In 1992, Johann S. Lee publishes Singapore's first gay novel. The book, entitled Peculiar Chris, is an instant hit - in those pre-Internet days of mega-censorship, folks love the fact that someone is finally telling the stories of their lives, complete with moments of coming out, first love and trying (hopelessly) to turn straight. True, some consider the semi-autobiographical story trite in parts, but the author's only 19, for chrissakes, a mere army boy - who's to guess what kind of great work the boy will turn out next?
Since leaving Singapore for London for his studies in his early 20s, Johann S. Lee now works in the English capital as an accountant.
Through a layered sequence of flashbacks, To Know Where I'm Coming From tells the story of Ben Goh, a 36-year-old gay Singaporean banker working in London, working through a doomed relationship with Rob, a white English actor, descending into drug-filled debauchery upon his breakup, and journeying home to watch a play suspiciously similar to Asian Boys Volume 3.
Refreshingly, TKWICF has a completely different focus from Peculiar Chris - rather than rehashing the hackneyed angst of the coming out story, Johann focuses on the trauma of love, from romance to heartbreak to the fear of starting anew. It's clear that he's no longer interested in the innocence and taboo of first gay love but in how we handle ourselves as a mature gay society, when the freedom to club or even marry doesn't necessarily lead to happiness.
This is a slowly absorbing novel, and I'm pretty sure most Fridae readers will like it. But I've gotta be honest here - there's a lot of stuff I personally found disagreeable about the book. While it's clear that Johann's improved his writing since his first book, his prose is still blandly direct to the point of the absurd (evidence for the prosecution: the clunky title) and I get heartily sick of the way he tries so damn hard to explain everything about Singapore and London and gay life to the reader. Because of this, big chunks of the book turn out excruciatingly forced and deliberate - the entire first chapter, chock-full of strained self-indulgent exposition, should have been incinerated before reaching the press.
Plus, I can't say I took a shine to the characters at first. Our hero Ben is a rich hunky club queen who still has men drooling over him even though he's wrecked his body with drugs. Holly, his British fag hag, keeps playing the part of the clichéd tourist half the time, gushing over the yummy hawker food and the oddities of Chinese mothers. And it's frankly a tad ridiculous how closely the minor characters are directly modeled after the cast and crew of Asian Boys - a swishy director called "Ignatius"? A subversive playwright called "Yusoff"? It makes it just that much harder for anyone familiar with the Singapore cultural scene to read the work as balanced fiction.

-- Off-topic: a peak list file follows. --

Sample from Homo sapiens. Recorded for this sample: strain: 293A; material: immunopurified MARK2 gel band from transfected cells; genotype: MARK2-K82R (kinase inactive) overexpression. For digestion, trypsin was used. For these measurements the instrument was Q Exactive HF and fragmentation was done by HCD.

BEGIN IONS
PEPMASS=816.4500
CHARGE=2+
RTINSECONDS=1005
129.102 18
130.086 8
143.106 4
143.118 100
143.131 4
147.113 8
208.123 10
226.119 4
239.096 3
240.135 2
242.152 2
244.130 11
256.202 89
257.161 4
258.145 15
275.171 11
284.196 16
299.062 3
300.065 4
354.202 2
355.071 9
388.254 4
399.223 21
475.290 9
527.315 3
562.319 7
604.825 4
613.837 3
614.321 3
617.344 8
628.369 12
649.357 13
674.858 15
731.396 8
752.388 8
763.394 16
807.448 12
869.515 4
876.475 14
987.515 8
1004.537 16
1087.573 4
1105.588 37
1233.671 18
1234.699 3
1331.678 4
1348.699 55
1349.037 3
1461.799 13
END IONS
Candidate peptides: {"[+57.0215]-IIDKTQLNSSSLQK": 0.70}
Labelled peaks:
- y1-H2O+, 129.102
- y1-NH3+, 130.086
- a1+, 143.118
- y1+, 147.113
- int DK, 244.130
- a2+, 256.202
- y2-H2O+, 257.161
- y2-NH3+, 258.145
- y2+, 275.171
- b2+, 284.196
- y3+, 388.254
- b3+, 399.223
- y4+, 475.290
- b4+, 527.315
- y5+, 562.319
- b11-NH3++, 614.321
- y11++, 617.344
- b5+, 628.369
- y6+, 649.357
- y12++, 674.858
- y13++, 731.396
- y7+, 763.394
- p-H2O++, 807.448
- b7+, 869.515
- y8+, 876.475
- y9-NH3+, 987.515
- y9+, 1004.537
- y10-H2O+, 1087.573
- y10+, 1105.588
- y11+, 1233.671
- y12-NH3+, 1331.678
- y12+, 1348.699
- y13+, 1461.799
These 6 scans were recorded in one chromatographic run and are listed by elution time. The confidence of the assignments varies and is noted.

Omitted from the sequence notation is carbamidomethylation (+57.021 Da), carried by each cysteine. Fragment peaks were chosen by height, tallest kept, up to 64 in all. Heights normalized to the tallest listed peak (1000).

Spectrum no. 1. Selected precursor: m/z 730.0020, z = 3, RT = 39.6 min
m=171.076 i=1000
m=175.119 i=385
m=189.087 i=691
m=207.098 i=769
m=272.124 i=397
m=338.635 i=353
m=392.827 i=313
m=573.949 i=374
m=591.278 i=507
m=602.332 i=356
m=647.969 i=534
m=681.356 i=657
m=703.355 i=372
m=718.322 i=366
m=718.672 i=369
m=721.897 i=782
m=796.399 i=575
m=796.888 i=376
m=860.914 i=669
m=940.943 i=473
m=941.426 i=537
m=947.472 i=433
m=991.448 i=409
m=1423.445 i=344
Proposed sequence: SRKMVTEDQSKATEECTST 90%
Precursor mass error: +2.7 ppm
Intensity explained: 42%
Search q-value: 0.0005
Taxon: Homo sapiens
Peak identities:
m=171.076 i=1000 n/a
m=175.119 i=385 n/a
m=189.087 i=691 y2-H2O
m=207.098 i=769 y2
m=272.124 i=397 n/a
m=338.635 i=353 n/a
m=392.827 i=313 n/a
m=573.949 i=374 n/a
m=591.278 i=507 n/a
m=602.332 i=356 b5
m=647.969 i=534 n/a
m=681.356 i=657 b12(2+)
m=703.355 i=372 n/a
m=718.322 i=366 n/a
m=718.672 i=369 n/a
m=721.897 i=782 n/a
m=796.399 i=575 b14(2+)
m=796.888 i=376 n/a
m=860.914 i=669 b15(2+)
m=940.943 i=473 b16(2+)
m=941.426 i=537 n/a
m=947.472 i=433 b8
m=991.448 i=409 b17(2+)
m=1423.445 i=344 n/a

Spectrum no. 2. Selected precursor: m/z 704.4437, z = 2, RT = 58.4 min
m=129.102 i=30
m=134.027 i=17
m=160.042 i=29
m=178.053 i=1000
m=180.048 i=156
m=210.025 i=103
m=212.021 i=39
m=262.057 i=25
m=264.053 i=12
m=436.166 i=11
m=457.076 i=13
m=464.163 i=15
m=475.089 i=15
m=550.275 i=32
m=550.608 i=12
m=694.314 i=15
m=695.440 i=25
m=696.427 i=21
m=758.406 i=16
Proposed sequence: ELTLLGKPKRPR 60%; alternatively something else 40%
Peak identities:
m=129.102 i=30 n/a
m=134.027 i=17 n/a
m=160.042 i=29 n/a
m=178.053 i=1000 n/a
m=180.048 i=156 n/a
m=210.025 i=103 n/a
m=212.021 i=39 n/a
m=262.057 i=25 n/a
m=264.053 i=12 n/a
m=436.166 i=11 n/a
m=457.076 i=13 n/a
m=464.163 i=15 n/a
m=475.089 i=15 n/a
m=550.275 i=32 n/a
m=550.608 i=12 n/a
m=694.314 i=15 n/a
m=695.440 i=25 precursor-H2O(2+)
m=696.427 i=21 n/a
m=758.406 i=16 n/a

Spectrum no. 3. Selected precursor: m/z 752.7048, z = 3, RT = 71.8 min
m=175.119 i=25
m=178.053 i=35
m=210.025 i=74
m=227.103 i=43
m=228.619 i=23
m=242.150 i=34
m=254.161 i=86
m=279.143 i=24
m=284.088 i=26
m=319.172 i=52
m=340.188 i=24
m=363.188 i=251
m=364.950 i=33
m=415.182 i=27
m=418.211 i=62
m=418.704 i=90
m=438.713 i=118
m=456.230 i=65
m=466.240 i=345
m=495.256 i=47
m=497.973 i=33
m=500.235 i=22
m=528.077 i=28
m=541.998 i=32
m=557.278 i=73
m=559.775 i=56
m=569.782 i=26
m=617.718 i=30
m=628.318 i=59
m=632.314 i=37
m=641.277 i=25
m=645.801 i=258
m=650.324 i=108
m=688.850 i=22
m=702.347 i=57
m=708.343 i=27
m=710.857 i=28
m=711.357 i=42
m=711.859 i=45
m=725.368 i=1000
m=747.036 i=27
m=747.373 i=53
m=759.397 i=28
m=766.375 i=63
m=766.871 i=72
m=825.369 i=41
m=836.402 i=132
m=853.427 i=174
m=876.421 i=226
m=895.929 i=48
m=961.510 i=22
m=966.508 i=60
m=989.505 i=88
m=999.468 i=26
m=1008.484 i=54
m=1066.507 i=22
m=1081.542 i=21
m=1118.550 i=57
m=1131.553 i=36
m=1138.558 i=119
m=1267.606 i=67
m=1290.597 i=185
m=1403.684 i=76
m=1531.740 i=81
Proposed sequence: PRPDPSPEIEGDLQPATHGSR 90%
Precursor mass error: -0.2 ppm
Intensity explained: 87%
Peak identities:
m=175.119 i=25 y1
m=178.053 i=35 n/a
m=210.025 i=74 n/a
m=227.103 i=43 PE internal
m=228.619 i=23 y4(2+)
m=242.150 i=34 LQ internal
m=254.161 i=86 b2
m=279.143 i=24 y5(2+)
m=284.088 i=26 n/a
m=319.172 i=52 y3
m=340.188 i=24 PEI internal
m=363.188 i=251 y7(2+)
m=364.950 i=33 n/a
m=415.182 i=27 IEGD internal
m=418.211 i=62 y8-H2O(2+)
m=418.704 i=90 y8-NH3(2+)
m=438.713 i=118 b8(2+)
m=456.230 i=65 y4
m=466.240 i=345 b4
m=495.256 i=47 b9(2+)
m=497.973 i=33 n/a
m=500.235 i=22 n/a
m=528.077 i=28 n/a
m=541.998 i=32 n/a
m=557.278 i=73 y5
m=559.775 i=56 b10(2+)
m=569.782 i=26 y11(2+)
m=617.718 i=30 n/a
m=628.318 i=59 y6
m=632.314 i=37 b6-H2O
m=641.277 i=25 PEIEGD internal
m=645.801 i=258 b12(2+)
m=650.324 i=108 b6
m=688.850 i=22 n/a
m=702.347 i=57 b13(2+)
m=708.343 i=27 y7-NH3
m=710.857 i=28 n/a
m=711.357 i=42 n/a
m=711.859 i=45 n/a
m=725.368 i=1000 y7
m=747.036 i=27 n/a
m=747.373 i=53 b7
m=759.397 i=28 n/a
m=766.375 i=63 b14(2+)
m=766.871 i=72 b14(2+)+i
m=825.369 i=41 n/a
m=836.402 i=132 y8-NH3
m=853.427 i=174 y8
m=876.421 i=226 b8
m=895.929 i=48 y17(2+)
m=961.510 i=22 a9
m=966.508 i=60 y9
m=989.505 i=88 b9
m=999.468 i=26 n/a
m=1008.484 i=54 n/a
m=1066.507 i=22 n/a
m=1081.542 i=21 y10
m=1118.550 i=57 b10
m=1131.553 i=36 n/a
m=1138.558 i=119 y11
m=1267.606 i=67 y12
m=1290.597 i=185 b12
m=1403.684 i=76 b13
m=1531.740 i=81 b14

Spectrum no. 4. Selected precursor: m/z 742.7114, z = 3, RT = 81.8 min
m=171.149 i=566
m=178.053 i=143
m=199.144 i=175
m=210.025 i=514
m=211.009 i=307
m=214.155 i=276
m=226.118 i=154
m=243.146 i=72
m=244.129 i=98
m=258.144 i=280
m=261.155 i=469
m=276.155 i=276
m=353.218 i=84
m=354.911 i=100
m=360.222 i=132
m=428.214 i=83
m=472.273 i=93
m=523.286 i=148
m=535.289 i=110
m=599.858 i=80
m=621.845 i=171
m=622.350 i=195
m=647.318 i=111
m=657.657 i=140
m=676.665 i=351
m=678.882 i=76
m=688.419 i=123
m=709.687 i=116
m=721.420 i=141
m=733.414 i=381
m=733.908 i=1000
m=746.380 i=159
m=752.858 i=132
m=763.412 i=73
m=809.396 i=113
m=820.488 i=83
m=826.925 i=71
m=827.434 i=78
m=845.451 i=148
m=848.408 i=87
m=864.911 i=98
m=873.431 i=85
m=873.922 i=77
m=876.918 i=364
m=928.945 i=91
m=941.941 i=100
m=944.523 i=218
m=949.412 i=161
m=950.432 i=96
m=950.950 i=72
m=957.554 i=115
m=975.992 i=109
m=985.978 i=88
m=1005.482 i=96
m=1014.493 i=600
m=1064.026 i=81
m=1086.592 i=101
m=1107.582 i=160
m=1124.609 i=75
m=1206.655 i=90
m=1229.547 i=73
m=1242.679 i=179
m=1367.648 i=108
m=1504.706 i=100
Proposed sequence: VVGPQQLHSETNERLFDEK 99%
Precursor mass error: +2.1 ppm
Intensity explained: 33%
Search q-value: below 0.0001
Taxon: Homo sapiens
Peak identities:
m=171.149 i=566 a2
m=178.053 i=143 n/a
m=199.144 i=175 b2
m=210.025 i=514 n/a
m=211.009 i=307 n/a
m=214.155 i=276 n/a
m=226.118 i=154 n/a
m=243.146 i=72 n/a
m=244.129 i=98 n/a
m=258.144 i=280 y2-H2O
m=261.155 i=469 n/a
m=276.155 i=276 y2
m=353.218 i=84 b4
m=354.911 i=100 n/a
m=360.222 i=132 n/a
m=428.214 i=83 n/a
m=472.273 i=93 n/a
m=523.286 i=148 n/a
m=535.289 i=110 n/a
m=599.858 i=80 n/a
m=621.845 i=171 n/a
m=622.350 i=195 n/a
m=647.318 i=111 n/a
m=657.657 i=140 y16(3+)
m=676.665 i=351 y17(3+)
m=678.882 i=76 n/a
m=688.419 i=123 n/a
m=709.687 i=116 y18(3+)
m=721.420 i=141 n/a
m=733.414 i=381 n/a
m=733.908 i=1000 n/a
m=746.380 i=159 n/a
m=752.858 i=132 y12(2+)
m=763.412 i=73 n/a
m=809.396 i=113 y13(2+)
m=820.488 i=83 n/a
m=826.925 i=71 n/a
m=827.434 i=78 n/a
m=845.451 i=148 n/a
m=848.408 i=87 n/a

And yet, these flaws are in themselves reflections of one important, enduring quality of the author: honesty. In interviews, he's been quite up-front about his limits as a writer, and his reliance on real-life events for inspiration has enabled him to keep to that cardinal rule for authors: write what you know.
It's this sense of honesty that prompts him to write about the sordid bits of gay life that most of us wouldn't advertise to the straights - orgies, cocaine habits, infidelity, threesomes and bitchy 50-something tennis mavens. It's this sense of honesty that makes him dedicated to documenting our emergent culture, caught between sexual freedom and political censorship, moving between the gym and the bathhouse and the activist group. And it's this sense of honesty that allows him to capture all those precious, unstereotypical aspects of a gay life - rice-and-potato couples where the white guy prefers to bottom, HIV-positive men living healthily on medication, traditional Chinese mothers who're never as homophobic (or as supportive) as you expect them to be.
But it's not just honesty that makes this book worth reading. Though Johann may still be a writer honing his craft, he's actually a really good storyteller: as we get to know Ben more intimately, we get drawn into the novel, understanding his crabby moods from the broken pieces of his life as they get revealed, as the author's plain-speaking style lets events speak for themselves. As much as I hated the first chapter, I couldn't put this book down two-thirds of the way through, and by the end, I was in the same shoes as the first readers of Peculiar Chris, hankering for more.
Ultimately, TKWICF (I refuse to refer to it by its verbose name) is possibly just as important a novel as Peculiar Chris. While there've been gay poetry, plays and non-fiction tracts galore between 1992 and 2007, there've been pitifully few novels, and no outstanding ones at that. Johann's new work brings something quite new to the table, something extremely contemporary: shuttling between the cities of London and Singapore, torn between love and duty and oppression and lust and the desire to be loved, it speaks of a loneliness and confusion that is distinctly of our era.
Doubtless, I'm hoping for other writers to pop in and create more polished work. But for now, to read this book is not just to know where the author is coming from, but to recognise, as gay people in a postmodern Asia, ourselves. How we love, where we hope to go. Who we are.
To Know Where I'm Coming From will be available later this month at major bookstores internationally.
Ng Yi-Sheng is Singaporean playwright and poet who rose to prominence after publishing SQ21: Singapore Queers in the 21st Century, a documentary book on gay, lesbian and bisexual Singaporeans in 2006.